Recess is usually a favorite when it comes to school, why not talk about it? You might find about some new friends or possible issues on the playground. As much as we don’t want to think of conflicts at school, it does happen sometimes and your child might not always tell you.
4. What was the hardest part about school today?
This may be a simple answer like “math” but it’s another good question to help get your kids talking about any potential problems they might have had with bullying or other challenges.
5. If you were your teacher at school, what would you do differently? What rules would you make?
Most kids will of course tell you they would make rules about no homework or pizza for lunch every day! But if there are any problems going on at school that your child is nervous to talk about, this can be an indirect way of helping them describe them.
6. If you could change one thing about your day today, what would it be?
It might be related to food, homework, friends – so many potential areas of their day!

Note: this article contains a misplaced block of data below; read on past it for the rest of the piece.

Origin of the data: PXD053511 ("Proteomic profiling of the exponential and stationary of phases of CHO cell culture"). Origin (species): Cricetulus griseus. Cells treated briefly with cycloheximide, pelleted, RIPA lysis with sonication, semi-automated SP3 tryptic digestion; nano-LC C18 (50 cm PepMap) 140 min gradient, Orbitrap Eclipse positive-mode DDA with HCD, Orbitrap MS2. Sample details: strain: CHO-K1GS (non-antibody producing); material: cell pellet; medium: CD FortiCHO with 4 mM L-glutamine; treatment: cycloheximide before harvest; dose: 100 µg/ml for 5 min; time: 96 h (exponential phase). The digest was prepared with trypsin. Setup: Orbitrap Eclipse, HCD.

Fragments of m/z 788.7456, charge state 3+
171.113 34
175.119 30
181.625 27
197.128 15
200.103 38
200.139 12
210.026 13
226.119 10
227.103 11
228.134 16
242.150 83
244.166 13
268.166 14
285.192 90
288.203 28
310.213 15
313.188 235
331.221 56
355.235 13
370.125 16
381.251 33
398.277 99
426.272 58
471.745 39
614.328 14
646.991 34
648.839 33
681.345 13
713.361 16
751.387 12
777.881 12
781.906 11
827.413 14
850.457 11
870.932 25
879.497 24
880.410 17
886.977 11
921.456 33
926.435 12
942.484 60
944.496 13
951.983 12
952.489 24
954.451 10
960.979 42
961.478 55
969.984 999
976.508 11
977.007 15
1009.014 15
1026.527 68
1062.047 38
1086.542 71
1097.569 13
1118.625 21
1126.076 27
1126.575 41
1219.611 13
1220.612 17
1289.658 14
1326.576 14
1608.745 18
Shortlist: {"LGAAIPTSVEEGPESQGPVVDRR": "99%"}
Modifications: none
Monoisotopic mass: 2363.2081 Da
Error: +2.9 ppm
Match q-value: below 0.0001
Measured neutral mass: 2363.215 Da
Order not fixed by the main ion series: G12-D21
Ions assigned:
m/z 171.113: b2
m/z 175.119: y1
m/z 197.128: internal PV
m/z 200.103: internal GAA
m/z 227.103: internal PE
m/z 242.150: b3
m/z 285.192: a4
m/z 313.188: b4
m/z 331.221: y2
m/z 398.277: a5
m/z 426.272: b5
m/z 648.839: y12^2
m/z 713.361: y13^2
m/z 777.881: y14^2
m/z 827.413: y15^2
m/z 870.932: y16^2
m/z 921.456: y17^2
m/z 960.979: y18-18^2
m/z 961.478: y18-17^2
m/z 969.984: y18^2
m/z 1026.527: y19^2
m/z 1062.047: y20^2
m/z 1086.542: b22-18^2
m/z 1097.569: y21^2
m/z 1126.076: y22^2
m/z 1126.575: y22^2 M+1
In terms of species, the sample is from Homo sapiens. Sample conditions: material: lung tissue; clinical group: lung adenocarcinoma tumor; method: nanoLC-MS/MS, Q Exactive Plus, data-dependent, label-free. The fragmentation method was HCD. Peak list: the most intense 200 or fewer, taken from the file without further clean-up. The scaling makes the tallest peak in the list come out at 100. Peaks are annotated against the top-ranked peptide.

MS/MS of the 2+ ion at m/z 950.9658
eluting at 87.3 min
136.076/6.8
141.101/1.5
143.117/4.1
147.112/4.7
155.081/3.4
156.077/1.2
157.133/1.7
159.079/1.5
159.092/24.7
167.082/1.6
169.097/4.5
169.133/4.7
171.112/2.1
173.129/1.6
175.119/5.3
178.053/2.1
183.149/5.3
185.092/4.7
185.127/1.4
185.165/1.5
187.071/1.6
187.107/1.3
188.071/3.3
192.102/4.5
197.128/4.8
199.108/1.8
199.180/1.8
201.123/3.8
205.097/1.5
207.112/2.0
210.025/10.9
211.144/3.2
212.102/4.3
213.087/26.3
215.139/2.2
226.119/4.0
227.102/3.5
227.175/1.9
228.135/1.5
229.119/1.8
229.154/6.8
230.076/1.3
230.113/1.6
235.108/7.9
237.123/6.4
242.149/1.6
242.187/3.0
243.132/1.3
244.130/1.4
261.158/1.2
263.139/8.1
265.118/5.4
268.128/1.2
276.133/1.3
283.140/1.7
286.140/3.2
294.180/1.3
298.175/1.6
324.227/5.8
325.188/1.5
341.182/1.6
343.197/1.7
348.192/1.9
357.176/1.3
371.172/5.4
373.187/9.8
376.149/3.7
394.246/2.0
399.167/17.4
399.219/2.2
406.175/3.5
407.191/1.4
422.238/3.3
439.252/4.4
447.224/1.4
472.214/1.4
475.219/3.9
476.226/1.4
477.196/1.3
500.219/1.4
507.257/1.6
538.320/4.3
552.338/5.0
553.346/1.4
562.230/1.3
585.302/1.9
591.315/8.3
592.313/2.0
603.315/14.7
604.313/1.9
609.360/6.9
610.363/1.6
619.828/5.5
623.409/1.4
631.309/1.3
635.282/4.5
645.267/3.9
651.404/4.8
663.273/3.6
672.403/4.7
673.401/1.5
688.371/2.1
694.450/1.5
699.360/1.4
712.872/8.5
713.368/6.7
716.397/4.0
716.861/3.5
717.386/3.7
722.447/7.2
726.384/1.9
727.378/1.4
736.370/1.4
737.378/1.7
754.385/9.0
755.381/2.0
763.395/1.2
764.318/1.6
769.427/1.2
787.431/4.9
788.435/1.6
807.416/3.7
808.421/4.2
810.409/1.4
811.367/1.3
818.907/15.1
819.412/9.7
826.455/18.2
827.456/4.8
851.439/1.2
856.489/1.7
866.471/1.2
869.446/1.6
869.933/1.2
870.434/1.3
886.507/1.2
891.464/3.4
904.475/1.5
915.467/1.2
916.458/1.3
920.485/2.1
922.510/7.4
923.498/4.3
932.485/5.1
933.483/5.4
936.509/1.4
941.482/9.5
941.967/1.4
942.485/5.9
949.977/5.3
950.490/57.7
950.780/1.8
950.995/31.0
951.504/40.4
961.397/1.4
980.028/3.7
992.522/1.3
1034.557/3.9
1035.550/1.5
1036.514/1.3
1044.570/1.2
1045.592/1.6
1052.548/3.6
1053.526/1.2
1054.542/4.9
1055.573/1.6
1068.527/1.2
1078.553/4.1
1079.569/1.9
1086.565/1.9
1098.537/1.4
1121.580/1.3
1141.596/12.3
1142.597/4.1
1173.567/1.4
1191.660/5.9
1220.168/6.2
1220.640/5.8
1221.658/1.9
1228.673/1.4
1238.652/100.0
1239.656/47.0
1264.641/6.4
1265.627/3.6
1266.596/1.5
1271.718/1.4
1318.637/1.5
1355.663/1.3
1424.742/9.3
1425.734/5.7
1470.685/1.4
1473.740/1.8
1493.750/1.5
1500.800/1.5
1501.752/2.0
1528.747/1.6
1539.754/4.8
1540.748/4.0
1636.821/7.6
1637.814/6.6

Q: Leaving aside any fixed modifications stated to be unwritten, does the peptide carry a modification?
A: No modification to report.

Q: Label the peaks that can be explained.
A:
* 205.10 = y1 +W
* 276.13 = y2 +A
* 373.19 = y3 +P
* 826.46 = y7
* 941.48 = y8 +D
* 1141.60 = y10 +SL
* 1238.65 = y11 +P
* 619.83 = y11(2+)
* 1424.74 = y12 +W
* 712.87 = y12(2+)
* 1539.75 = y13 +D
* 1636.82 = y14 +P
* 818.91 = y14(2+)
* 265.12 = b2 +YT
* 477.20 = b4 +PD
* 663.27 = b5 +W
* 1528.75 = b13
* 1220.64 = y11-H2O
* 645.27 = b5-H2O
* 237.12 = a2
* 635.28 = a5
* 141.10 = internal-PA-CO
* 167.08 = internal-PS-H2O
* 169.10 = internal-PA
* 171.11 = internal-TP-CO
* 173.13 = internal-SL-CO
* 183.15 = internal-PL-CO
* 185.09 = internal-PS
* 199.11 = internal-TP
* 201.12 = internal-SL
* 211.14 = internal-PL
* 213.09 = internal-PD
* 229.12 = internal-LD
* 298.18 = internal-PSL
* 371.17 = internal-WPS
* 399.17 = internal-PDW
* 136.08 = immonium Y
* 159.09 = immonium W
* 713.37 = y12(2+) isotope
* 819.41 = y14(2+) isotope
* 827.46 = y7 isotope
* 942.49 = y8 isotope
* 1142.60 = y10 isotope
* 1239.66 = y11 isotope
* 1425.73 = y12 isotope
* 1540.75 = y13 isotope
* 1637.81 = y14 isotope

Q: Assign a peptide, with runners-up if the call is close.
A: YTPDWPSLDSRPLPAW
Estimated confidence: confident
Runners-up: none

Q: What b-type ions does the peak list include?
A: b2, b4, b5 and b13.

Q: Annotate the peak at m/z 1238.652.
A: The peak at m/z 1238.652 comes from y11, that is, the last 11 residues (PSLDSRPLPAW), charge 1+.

Conversation starters about your family
Try adding in some questions about family. It’s important to bond and create trusting and open relationships with your children. Some simple questions can get them talking and opening up about how they feel in a light and fun way.
7. What should we do more of together?
Maybe there are some things that your children would like to do more as a family. Sometimes life gets busy and we forget the importance of going out together and not just focusing on school, homework, sports, work and cleaning. You can try to incorporate their answers into plans over the next few weeks.
8. What’s your favorite thing about our family?
Whether it’s that your family always shows kindness to each other – or simply that mom makes spaghetti a lot – let your kiddo’s express their love with this question.